Last night I had a dream that I was with Ranulph Fiennes having a long chat about what a mission in itself planning an expedition is. This chat I had with him in my dream, isn’t that far fetched from when I met him the other day. Within a few short seconds of meeting Ran (in real life) he was giving me advice on life in general and also expeditions.
If Ran still finds planning an expedition hard work even after all these years, I thought it would be something to make a point of here in this blog. Especially as most people just assume you buy some kit then get up and go. Sadly, it’s not that simple.
For Patagonia, despite the actual race being organised, there has still been a surprising amount of logistics to work out. Other than the obvious, personal kit and flights, it’s been quite a puzzle.
Being the Captain means I am responsible for making sure things run smoothly right up until the start line (then it’s all for one and one for all). There is so much paper work that I have to get from every team member which includes medical certificates, first aid qualifications, kayaking certificates, insurance details and more. Trying to organise that with four very busy people can be quite time consuming.
On top of that, you’ve got the biggest kit list I have ever seen. Now, I used to think that the Arctic was bad for kit, but at least that was one, maybe two disciplines rather than four like this one. Patagonia is a mixture of hiking, climbing, sea kayaking and mountain biking. Then there’s the safety equipment e.g. sat phones and radios. The only way you can do this affordably is to hire the expensive items like sat phones, call in favours and figure out deals for specialised items like the bikes. We are lucky enough to be working with Beacon bikes who are designing our brand new bikes for us – Thanks Beacon!
Sometimes with the really important gear you just have to bite the bullet and spend the money. At the end of the day, it’s worth going for the jacket that you know will be 100% waterproof but is £100 more than another or, you’re holding off buying items because you might (just might) be able to get them at a discounted rate… When it really comes down to it, the gear is what could save your life and in order to know that the gear works, you have to test the hell out of it, so don’t wait around too long.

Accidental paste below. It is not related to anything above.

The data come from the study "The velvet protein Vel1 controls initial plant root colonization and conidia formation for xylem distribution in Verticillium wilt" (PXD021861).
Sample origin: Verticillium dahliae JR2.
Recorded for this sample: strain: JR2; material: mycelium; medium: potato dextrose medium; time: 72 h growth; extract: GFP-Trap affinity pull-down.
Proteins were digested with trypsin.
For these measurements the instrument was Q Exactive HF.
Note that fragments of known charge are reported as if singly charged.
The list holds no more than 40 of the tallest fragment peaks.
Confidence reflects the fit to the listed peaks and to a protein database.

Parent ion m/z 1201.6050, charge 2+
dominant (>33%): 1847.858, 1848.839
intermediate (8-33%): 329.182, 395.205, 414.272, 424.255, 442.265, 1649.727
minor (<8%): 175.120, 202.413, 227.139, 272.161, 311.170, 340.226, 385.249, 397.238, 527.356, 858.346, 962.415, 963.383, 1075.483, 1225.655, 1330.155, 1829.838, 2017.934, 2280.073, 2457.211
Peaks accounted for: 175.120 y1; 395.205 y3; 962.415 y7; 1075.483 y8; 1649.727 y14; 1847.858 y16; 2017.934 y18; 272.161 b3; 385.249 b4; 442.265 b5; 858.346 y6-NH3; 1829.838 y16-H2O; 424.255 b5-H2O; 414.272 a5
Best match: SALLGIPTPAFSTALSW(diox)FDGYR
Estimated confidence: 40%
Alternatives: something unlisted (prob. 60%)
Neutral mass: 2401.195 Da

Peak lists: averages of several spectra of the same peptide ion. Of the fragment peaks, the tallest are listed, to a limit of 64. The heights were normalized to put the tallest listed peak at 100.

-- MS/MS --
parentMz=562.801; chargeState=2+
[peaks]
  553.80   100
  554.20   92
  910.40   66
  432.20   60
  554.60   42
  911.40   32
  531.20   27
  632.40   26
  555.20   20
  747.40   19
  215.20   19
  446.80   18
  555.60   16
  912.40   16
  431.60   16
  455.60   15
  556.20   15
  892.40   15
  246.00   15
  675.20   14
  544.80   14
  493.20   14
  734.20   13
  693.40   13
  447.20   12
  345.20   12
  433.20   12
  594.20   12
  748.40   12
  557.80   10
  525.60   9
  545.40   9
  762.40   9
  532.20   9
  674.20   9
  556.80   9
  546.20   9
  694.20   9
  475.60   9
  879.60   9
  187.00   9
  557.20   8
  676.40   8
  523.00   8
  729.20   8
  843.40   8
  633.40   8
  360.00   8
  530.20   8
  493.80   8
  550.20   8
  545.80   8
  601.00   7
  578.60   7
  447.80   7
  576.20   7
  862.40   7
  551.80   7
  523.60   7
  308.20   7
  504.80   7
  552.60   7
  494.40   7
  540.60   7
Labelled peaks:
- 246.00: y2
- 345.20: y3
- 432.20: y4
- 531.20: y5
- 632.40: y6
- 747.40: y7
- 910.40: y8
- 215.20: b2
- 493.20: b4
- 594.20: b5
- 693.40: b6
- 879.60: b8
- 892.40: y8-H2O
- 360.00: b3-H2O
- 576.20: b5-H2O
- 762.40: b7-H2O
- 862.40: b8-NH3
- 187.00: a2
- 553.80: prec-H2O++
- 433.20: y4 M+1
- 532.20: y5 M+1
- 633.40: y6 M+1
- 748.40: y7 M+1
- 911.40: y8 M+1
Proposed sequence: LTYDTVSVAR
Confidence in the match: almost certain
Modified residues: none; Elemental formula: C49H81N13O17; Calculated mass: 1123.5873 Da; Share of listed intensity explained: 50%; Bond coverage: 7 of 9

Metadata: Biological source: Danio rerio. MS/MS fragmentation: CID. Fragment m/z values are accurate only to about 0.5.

Luggage is a pain too. It’s the little things that add up and cost money. We have a lot of gear and will have to book more bags on the flight. As well as this, the complicated bit comes after the race.. Myself and another team member are staying on to explore more of Chile and then Argentina with a little mountaineering in there too. Yet we’ll need to ship race bags back to the UK… All things to consider when planning adventures.
Getting the word out is something to take note of too. For the last three months, I’ve been meeting with various well known explorers to let them know about the trip and about our team. The Royal Geographical Society have been wonderful too. A big shout out to Shane Winser for helping us with stalls at the Explore 2015 weekend (a great event that anyone interested in adventure, expeditions and fieldwork should go to). The benefit of doing all of this is really so that when we return, we will have a take off point and be able to take what we learnt from the trip, further.
So there’s a snap shot of logistic planning for this trip.. I do spend a surprising amount of time at my laptop when in pre-expedition mode. Yet, as any ‘adventurer’ will tell you, it’s all part of the fun and gets the excitement going!